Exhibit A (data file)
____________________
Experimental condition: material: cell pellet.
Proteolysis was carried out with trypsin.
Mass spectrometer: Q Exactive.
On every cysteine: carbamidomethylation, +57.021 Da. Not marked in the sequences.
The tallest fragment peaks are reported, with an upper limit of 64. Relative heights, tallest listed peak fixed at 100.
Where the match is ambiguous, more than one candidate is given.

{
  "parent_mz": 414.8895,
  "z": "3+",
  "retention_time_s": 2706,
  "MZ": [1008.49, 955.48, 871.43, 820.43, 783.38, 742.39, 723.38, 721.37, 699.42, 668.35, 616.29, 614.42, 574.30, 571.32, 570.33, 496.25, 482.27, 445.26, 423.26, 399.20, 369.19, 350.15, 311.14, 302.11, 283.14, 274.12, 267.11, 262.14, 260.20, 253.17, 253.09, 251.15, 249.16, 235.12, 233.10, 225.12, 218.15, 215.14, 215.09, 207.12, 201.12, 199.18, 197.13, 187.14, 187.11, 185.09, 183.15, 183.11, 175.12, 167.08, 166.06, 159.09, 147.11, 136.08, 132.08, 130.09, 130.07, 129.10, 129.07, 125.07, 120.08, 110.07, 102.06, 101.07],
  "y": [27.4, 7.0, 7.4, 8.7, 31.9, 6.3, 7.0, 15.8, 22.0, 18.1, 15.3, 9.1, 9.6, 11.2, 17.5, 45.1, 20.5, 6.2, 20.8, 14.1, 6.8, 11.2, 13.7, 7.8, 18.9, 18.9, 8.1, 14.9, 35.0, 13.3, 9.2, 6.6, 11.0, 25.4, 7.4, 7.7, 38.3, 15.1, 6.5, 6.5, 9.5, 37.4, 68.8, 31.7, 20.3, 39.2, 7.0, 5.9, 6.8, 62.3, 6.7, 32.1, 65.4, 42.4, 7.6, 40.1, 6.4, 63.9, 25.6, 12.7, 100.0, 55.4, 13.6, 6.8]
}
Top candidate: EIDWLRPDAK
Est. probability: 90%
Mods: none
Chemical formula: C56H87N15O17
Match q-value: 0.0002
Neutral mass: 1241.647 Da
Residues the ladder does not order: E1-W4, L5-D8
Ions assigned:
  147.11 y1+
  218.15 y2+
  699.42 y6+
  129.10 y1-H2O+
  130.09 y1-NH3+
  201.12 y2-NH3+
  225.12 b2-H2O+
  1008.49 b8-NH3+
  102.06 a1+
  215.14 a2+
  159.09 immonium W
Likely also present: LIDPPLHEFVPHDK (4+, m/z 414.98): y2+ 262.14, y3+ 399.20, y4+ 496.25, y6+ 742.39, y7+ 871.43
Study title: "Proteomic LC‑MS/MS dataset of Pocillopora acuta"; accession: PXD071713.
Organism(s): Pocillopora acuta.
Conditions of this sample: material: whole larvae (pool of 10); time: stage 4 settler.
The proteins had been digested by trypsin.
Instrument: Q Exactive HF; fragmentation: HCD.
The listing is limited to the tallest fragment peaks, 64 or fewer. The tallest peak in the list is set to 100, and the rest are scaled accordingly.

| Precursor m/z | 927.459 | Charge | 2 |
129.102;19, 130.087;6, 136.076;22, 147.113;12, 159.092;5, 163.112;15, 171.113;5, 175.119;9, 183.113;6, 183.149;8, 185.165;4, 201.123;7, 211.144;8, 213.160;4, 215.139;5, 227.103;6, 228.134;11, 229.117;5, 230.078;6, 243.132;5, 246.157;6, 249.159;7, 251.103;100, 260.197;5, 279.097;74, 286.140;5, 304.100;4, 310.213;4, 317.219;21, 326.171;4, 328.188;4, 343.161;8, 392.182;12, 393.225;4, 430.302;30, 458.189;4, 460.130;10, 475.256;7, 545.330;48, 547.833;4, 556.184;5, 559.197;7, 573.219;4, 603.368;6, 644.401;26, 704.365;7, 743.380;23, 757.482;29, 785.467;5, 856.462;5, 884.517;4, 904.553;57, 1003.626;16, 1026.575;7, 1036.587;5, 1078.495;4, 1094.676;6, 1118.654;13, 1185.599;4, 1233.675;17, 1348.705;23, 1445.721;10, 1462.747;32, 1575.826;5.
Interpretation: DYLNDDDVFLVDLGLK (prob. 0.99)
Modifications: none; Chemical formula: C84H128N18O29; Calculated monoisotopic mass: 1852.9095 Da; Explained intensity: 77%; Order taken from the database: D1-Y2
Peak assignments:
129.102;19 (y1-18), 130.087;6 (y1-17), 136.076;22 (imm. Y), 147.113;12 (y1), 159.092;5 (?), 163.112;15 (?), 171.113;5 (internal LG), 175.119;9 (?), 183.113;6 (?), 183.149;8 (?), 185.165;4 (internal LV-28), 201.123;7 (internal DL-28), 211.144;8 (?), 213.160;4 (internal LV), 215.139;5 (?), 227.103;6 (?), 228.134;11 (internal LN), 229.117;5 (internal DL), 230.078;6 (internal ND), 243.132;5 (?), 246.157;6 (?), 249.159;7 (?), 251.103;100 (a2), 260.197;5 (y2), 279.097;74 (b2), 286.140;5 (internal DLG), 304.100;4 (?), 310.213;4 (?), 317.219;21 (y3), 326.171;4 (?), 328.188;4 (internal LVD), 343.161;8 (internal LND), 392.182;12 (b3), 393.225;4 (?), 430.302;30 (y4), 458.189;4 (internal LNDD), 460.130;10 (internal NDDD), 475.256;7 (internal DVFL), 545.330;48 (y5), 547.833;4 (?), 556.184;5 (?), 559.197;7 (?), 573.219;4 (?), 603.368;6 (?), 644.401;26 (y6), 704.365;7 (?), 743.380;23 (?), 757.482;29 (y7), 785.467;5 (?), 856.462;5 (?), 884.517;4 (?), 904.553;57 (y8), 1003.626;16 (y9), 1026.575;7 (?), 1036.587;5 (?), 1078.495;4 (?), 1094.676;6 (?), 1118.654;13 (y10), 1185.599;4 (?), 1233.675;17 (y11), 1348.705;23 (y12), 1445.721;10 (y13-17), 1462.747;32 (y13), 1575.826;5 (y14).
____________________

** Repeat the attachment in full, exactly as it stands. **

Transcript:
Experimental condition: material: cell pellet.
Proteolysis was carried out with trypsin.
Mass spectrometer: Q Exactive.
On every cysteine: carbamidomethylation, +57.021 Da. Not marked in the sequences.
The tallest fragment peaks are reported, with an upper limit of 64. Relative heights, tallest listed peak fixed at 100.
Where the match is ambiguous, more than one candidate is given.

{
  "parent_mz": 414.8895,
  "z": "3+",
  "retention_time_s": 2706,
  "MZ": [1008.49, 955.48, 871.43, 820.43, 783.38, 742.39, 723.38, 721.37, 699.42, 668.35, 616.29, 614.42, 574.30, 571.32, 570.33, 496.25, 482.27, 445.26, 423.26, 399.20, 369.19, 350.15, 311.14, 302.11, 283.14, 274.12, 267.11, 262.14, 260.20, 253.17, 253.09, 251.15, 249.16, 235.12, 233.10, 225.12, 218.15, 215.14, 215.09, 207.12, 201.12, 199.18, 197.13, 187.14, 187.11, 185.09, 183.15, 183.11, 175.12, 167.08, 166.06, 159.09, 147.11, 136.08, 132.08, 130.09, 130.07, 129.10, 129.07, 125.07, 120.08, 110.07, 102.06, 101.07],
  "y": [27.4, 7.0, 7.4, 8.7, 31.9, 6.3, 7.0, 15.8, 22.0, 18.1, 15.3, 9.1, 9.6, 11.2, 17.5, 45.1, 20.5, 6.2, 20.8, 14.1, 6.8, 11.2, 13.7, 7.8, 18.9, 18.9, 8.1, 14.9, 35.0, 13.3, 9.2, 6.6, 11.0, 25.4, 7.4, 7.7, 38.3, 15.1, 6.5, 6.5, 9.5, 37.4, 68.8, 31.7, 20.3, 39.2, 7.0, 5.9, 6.8, 62.3, 6.7, 32.1, 65.4, 42.4, 7.6, 40.1, 6.4, 63.9, 25.6, 12.7, 100.0, 55.4, 13.6, 6.8]
}
Top candidate: EIDWLRPDAK
Est. probability: 90%
Mods: none
Chemical formula: C56H87N15O17
Match q-value: 0.0002
Neutral mass: 1241.647 Da
Residues the ladder does not order: E1-W4, L5-D8
Ions assigned:
  147.11 y1+
  218.15 y2+
  699.42 y6+
  129.10 y1-H2O+
  130.09 y1-NH3+
  201.12 y2-NH3+
  225.12 b2-H2O+
  1008.49 b8-NH3+
  102.06 a1+
  215.14 a2+
  159.09 immonium W
Likely also present: LIDPPLHEFVPHDK (4+, m/z 414.98): y2+ 262.14, y3+ 399.20, y4+ 496.25, y6+ 742.39, y7+ 871.43
Study title: "Proteomic LC‑MS/MS dataset of Pocillopora acuta"; accession: PXD071713.
Organism(s): Pocillopora acuta.
Conditions of this sample: material: whole larvae (pool of 10); time: stage 4 settler.
The proteins had been digested by trypsin.
Instrument: Q Exactive HF; fragmentation: HCD.
The listing is limited to the tallest fragment peaks, 64 or fewer. The tallest peak in the list is set to 100, and the rest are scaled accordingly.

| Precursor m/z | 927.459 | Charge | 2 |
129.102;19, 130.087;6, 136.076;22, 147.113;12, 159.092;5, 163.112;15, 171.113;5, 175.119;9, 183.113;6, 183.149;8, 185.165;4, 201.123;7, 211.144;8, 213.160;4, 215.139;5, 227.103;6, 228.134;11, 229.117;5, 230.078;6, 243.132;5, 246.157;6, 249.159;7, 251.103;100, 260.197;5, 279.097;74, 286.140;5, 304.100;4, 310.213;4, 317.219;21, 326.171;4, 328.188;4, 343.161;8, 392.182;12, 393.225;4, 430.302;30, 458.189;4, 460.130;10, 475.256;7, 545.330;48, 547.833;4, 556.184;5, 559.197;7, 573.219;4, 603.368;6, 644.401;26, 704.365;7, 743.380;23, 757.482;29, 785.467;5, 856.462;5, 884.517;4, 904.553;57, 1003.626;16, 1026.575;7, 1036.587;5, 1078.495;4, 1094.676;6, 1118.654;13, 1185.599;4, 1233.675;17, 1348.705;23, 1445.721;10, 1462.747;32, 1575.826;5.
Interpretation: DYLNDDDVFLVDLGLK (prob. 0.99)
Modifications: none; Chemical formula: C84H128N18O29; Calculated monoisotopic mass: 1852.9095 Da; Explained intensity: 77%; Order taken from the database: D1-Y2
Peak assignments:
129.102;19 (y1-18), 130.087;6 (y1-17), 136.076;22 (imm. Y), 147.113;12 (y1), 159.092;5 (?), 163.112;15 (?), 171.113;5 (internal LG), 175.119;9 (?), 183.113;6 (?), 183.149;8 (?), 185.165;4 (internal LV-28), 201.123;7 (internal DL-28), 211.144;8 (?), 213.160;4 (internal LV), 215.139;5 (?), 227.103;6 (?), 228.134;11 (internal LN), 229.117;5 (internal DL), 230.078;6 (internal ND), 243.132;5 (?), 246.157;6 (?), 249.159;7 (?), 251.103;100 (a2), 260.197;5 (y2), 279.097;74 (b2), 286.140;5 (internal DLG), 304.100;4 (?), 310.213;4 (?), 317.219;21 (y3), 326.171;4 (?), 328.188;4 (internal LVD), 343.161;8 (internal LND), 392.182;12 (b3), 393.225;4 (?), 430.302;30 (y4), 458.189;4 (internal LNDD), 460.130;10 (internal NDDD), 475.256;7 (internal DVFL), 545.330;48 (y5), 547.833;4 (?), 556.184;5 (?), 559.197;7 (?), 573.219;4 (?), 603.368;6 (?), 644.401;26 (y6), 704.365;7 (?), 743.380;23 (?), 757.482;29 (y7), 785.467;5 (?), 856.462;5 (?), 884.517;4 (?), 904.553;57 (y8), 1003.626;16 (y9), 1026.575;7 (?), 1036.587;5 (?), 1078.495;4 (?), 1094.676;6 (?), 1118.654;13 (y10), 1185.599;4 (?), 1233.675;17 (y11), 1348.705;23 (y12), 1445.721;10 (y13-17), 1462.747;32 (y13), 1575.826;5 (y14).